This is a much more significant story than it might appear at first glance:

Brazil’s government said it will provide free Internet access to native Indian tribes in the Amazon in an effort to help protect the world’s biggest rain forest.

The environment and communications ministers signed an agreement Thursday with the Forest People’s Network to provide an Internet signal by satellite to 150 communities, including many reachable only by riverboat, allowing them to report illegal logging and ranching, request help and coordinate efforts to preserve the forest.

Greens do a lot of debating about the economic and political power structures that encourage resource abuse. But we — everyone — often overlook the power of simple information, or as the catch phrase goes, “making the invisible visible.”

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Want to slow illegal deforestation? Find ways of revealing, at a granular level, where it’s happening and who’s doing it. Want to reduce wasteful energy use? Find ways of revealing to average folk exactly how much they’re using, and when, and what for. Want to reduce carbon emissions? Find a way of making transparent to individuals and businesses exactly how much carbon is emitted by the creation and maintenance of the products and processes they use.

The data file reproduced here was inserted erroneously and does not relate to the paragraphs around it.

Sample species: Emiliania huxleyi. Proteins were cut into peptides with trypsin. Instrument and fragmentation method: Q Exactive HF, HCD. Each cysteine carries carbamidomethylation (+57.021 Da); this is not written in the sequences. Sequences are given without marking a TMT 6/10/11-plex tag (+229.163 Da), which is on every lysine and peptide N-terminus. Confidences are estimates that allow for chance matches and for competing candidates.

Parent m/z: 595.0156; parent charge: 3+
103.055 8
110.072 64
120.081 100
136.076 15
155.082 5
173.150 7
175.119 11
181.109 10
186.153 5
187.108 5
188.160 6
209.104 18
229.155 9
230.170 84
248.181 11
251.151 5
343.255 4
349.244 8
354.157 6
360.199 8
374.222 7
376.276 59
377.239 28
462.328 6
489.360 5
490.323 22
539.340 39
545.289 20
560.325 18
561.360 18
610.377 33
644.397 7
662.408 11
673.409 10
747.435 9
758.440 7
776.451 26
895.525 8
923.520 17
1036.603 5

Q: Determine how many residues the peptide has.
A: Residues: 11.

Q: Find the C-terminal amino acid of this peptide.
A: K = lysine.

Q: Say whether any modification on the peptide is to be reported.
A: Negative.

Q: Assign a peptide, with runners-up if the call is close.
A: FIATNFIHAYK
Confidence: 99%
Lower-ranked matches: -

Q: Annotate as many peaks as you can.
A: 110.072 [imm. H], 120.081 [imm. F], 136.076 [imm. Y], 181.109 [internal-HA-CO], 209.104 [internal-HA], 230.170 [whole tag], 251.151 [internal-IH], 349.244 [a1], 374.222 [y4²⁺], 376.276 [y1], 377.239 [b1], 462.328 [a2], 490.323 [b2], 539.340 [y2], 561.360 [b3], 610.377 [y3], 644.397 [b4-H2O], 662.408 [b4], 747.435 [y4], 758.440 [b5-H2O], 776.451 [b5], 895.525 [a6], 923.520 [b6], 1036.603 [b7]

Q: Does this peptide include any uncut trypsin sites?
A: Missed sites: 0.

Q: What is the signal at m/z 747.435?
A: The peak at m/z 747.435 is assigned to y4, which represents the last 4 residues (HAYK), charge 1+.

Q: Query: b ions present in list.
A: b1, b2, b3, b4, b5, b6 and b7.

Put information in people’s hands and they’ll often do the rest themselves.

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